An “equality impact report” was duly commissioned by the council, which concluded: “The General Buller statue represents the patriarchal structures of empire and colonialism which impact negatively on women and anyone who does not define themselves in binary gender terms. The consultation will need to ensure that the views of women, transgender and non-binary people are captured and given due weight.”

South Africans who visit the statue will no doubt notice the inscription at its base: “He saved Natal.” Some may even reflect on why the province needed saving, and from who. Buller distinguished himself in the Anglo-Zulu War of 1879, and was awarded the Victoria Cross for bravery under fire – or, more accurately, bravery under spear – at the Battle of Hlobane, the second of the British army’s defeats in that campaign.

He fared less well against the Bores, as the pompous Jacob Rees-Mogg calls them. Following early defeats in the South African War, Buller was replaced as commander in chief of the British forces by Lord Roberts in January 1900. He was equally ineffective as second-in-command and further defeats followed, earning him the nickname “Reverse Buller”. In that regard, the Exeter Council’s about-face is perhaps fitting. Buller’s uncanny ability to avoid bloodier contact with the enemy nevertheless endeared him to many of his troops – and their foes.

My own feeling is that the statue’s inscription about saving Natal be replaced with “Buffoon on Biffen”. This may help in finding common ground in what is obviously a fiercely divisive debate about the statues.

Those who oppose the Fallists often declare, rather fatuously, that tearing down the monuments will not change history. Which is true. But it does help if you actually know a thing or two about the past. Dr Todd Gray, historian at Exeter University, had this to say of the Buller statue:

“The argument against him was that he was involved in concentration camps, but that’s not true. I think that’s bad history. People put two and two together and got ten. If he was a less obvious statue then perhaps he would get away with it but it’s in a very public place. He’s a very obvious representative of the British Empire. It’s not so much about race as subjugating other people, but if we took away all statues where would that leave us? I don’t think people have thought this through carefully. I wonder if people are desperately trying to show their sympathy with Black Lives Matter.”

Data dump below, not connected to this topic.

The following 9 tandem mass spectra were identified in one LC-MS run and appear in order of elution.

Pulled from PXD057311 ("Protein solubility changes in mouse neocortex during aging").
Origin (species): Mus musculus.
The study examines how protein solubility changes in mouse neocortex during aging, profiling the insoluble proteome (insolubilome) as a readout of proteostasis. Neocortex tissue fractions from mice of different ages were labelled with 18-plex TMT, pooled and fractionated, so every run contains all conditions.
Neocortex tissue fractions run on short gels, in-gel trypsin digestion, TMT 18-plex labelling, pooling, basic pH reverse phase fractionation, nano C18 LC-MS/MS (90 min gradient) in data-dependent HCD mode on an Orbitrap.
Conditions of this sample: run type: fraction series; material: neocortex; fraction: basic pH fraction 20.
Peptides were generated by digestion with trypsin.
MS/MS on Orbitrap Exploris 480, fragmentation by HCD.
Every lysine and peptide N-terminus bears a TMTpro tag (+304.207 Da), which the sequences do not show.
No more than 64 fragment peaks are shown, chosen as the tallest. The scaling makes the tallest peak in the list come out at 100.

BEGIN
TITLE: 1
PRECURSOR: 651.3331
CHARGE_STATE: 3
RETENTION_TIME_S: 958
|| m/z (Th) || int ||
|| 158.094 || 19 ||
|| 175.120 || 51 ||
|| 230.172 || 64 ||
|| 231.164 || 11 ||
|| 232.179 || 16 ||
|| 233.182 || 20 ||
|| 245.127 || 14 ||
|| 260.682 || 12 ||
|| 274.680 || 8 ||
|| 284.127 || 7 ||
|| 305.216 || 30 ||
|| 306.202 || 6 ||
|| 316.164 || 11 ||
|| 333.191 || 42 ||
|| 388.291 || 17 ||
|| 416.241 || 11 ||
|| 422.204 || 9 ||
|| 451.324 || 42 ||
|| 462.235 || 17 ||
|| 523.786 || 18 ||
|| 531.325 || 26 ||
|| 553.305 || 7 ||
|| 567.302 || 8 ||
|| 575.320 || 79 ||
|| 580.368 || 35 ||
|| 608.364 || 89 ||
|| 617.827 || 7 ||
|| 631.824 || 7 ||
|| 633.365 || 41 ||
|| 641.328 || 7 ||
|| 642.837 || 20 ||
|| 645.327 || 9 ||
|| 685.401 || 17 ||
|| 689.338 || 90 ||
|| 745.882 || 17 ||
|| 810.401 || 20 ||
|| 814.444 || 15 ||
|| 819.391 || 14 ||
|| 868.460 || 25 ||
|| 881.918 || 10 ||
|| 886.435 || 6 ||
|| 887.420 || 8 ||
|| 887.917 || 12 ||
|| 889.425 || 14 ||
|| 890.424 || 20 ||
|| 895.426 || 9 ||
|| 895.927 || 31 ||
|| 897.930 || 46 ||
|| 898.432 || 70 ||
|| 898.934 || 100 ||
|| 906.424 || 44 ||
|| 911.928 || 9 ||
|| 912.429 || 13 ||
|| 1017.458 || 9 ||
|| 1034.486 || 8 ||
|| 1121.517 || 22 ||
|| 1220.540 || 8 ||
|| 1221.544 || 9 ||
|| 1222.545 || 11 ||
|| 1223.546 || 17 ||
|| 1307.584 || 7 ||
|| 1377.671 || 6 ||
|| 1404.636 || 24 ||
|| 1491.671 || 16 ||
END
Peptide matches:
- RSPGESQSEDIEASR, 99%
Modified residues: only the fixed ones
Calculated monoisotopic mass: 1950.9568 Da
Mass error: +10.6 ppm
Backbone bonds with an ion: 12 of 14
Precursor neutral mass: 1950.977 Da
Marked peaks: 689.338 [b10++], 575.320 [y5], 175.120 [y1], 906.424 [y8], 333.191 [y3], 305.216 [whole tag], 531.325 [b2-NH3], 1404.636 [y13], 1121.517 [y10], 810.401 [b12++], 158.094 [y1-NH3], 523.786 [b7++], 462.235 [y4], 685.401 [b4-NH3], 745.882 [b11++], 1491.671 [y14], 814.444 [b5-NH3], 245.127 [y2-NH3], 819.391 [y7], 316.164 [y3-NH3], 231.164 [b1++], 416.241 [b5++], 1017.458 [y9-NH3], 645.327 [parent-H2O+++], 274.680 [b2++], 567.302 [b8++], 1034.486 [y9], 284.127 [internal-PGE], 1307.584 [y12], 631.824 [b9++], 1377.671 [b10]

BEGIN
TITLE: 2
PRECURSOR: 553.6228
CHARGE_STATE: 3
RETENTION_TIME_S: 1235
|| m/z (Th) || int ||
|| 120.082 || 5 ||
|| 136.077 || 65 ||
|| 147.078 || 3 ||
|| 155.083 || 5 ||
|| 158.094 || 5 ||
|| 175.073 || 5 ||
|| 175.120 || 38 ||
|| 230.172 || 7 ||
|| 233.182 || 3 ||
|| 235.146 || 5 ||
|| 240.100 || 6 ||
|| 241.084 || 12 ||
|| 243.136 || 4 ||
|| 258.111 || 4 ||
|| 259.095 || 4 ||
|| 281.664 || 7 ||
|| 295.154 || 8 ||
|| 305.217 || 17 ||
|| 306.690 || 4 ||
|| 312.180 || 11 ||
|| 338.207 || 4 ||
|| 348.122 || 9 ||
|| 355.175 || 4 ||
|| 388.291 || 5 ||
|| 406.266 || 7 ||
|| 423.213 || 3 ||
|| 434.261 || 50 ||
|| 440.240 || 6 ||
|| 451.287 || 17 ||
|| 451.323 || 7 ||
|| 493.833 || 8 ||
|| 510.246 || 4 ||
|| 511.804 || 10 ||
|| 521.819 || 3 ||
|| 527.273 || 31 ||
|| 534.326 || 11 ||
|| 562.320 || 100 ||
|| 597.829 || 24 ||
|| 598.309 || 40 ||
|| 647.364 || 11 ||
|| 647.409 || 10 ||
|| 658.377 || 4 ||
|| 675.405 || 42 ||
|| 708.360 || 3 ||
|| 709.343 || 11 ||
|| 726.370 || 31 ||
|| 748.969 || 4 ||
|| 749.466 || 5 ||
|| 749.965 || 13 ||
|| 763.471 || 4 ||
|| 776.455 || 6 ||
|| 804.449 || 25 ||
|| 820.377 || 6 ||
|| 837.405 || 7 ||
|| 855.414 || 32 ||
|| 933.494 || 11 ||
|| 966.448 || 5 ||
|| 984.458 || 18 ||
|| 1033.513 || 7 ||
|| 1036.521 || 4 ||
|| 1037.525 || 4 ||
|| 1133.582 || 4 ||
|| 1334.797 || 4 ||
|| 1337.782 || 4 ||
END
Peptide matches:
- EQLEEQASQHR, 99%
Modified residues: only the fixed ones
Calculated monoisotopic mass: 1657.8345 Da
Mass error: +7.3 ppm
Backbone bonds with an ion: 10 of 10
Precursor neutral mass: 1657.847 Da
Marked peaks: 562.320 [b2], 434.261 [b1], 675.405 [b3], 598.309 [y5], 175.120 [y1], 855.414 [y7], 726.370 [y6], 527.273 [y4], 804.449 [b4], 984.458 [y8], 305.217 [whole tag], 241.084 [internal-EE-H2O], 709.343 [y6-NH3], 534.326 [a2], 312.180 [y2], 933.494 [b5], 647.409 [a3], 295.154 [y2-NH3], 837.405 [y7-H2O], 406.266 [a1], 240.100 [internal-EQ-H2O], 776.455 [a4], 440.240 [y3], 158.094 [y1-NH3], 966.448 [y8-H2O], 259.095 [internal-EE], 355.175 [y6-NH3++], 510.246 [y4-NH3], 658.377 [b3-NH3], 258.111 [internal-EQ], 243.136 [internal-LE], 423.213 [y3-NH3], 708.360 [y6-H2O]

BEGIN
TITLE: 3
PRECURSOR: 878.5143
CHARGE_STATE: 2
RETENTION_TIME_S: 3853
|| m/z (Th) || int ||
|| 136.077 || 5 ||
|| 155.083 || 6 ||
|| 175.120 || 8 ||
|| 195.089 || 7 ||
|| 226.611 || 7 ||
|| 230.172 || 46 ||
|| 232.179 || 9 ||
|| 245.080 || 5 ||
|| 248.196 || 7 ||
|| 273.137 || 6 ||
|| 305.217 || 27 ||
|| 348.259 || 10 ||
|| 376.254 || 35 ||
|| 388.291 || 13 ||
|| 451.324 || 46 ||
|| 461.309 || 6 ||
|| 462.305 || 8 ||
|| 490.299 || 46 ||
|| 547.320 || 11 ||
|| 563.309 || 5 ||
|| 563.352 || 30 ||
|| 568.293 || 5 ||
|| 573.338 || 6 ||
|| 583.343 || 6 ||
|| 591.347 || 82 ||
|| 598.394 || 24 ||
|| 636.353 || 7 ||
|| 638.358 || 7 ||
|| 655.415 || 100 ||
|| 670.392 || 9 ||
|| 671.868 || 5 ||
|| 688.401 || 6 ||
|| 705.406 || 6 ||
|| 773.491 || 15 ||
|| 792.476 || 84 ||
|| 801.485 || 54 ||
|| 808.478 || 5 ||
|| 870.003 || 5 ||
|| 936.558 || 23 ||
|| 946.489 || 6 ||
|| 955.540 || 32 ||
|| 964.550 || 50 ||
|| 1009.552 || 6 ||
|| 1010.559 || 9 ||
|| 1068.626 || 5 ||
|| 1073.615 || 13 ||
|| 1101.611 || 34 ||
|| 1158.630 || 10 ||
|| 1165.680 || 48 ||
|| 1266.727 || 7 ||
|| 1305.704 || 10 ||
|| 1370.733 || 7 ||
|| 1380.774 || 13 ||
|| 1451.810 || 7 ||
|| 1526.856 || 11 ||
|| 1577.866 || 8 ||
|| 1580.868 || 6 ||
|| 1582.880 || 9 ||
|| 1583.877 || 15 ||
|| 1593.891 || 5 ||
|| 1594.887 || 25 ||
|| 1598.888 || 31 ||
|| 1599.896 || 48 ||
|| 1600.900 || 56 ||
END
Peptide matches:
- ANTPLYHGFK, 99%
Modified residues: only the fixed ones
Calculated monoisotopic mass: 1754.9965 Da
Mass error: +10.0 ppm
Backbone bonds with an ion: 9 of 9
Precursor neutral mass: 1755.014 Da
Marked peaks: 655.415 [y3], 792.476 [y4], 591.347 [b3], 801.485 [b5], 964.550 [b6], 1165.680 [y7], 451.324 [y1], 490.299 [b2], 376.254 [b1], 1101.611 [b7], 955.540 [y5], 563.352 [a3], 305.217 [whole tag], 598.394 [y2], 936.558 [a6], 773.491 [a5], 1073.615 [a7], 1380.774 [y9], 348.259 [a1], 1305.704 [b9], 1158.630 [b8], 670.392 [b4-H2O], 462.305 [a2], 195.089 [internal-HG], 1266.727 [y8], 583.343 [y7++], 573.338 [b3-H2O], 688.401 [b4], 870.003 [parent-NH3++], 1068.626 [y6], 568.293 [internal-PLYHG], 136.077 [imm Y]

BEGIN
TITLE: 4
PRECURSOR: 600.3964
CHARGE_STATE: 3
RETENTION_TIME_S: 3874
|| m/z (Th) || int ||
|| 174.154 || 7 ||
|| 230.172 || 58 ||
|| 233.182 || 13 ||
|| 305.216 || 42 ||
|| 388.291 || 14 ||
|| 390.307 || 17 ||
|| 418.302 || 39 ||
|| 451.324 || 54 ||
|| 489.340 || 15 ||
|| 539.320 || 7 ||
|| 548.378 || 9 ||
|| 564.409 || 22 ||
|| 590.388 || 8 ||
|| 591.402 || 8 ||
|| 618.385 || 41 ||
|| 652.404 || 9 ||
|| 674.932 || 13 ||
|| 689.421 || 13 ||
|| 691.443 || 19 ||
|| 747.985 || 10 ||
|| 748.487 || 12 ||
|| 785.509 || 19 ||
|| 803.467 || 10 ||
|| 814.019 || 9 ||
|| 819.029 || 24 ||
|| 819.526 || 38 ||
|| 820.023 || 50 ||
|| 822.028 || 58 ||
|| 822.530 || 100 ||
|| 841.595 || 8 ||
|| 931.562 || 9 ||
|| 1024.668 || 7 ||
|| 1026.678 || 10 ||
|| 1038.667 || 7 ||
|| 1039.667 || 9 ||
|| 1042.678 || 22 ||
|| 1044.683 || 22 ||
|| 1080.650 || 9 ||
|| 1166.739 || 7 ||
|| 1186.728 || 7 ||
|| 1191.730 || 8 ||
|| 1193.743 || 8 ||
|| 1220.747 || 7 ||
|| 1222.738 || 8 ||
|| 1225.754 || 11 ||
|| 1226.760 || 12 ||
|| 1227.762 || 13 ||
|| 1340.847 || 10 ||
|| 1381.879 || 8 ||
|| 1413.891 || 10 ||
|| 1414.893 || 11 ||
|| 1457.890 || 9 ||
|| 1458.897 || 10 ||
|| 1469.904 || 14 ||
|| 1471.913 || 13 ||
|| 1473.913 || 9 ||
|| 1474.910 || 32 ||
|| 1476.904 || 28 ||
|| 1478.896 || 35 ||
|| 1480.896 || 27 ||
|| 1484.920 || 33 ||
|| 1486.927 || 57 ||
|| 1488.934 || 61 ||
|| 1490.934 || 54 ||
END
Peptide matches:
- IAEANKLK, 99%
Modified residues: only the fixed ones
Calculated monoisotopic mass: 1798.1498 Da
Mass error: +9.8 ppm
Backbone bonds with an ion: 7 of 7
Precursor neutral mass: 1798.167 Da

When he set out to research his acclaimed new bookEmpireland: How Imperialism Has Shaped Modern Britain (Penguin/Viking), author Sathnan Sanghera was amazed to discover that what he’d been taught of colonial history was exceptionally poor – and his education was not particularly shabby: grammar school and then a first-class degree in English Language and Literature from Christ’s College, Cambridge.

Sanghera was taught, he writes, to value western history above its non-western counterpart, and encouraged to belittle most non-western thought, history and literary forms as irrational and illogical. He was not “untypical” in his ignorance, and he’s met Oxbridge history graduates who complain they were taught “almost nothing about Britain’s empire”.

He suggests that, if his own “crash course” in the colonial past has taught him anything, it’s that activists should be positive. The high profile campaigns for the removal of monuments or the renaming of streets has at least taught Britons more about their past than what they were ever taught in school.

“But tearing down things also provokes vigorous opposition,” he writes, “exciting adversaries who feel obliged to launch counter-campaigns, and more would be achieved by campaigns to create and build.” One of many examples he cites in this regard is the decision to erect, alongside the statue of Jan Smuts, one of another of Cambridge’s alumni, World Health Organisation co-founder Szeming Sze.

It all seems so sensible and practical. But, of course, many people who don’t know any better will vigorously object to such common sense. As they say, you can’t wipe out the past. Ignorance always wins the argument, because it shouts the loudest.

Long walk to thiefdom

Jacob Zuma has boldly declared that he is prepared to go to prison on a matter of principle. Most South Africans agree that he should do just that. On a matter of principle. Accused Number One’s stance, however, concerns Judge Raymond Zondo’s refusal to recuse himself as chair of the commission into state capture.

There’s an alleged conflict of interest, as Zondo had once fathered a child with a woman that the Thief in Chief was somehow related to. As Zuma put it in a statementhe may even have penned himself: “Perhaps by western culture’s standard of defining kinship he may be correct if the yardstick is of family events attended or family invitations issued.”

This is all very vague and foggy. Meanwhile, here at the Slaughtered Lamb (“Finest Ales & Pies”), we have taken delivery of an anonymous envelope containing what appears to the scraps an early draft of a possible statement from the dock:

“… a society in which I will live together in harmony with my blessers. This is a deal for which I hope to live for and to see realised. But, My Lord, if it needs to be, it is a deal for which I am prepared to lie. And steal. And cheat…”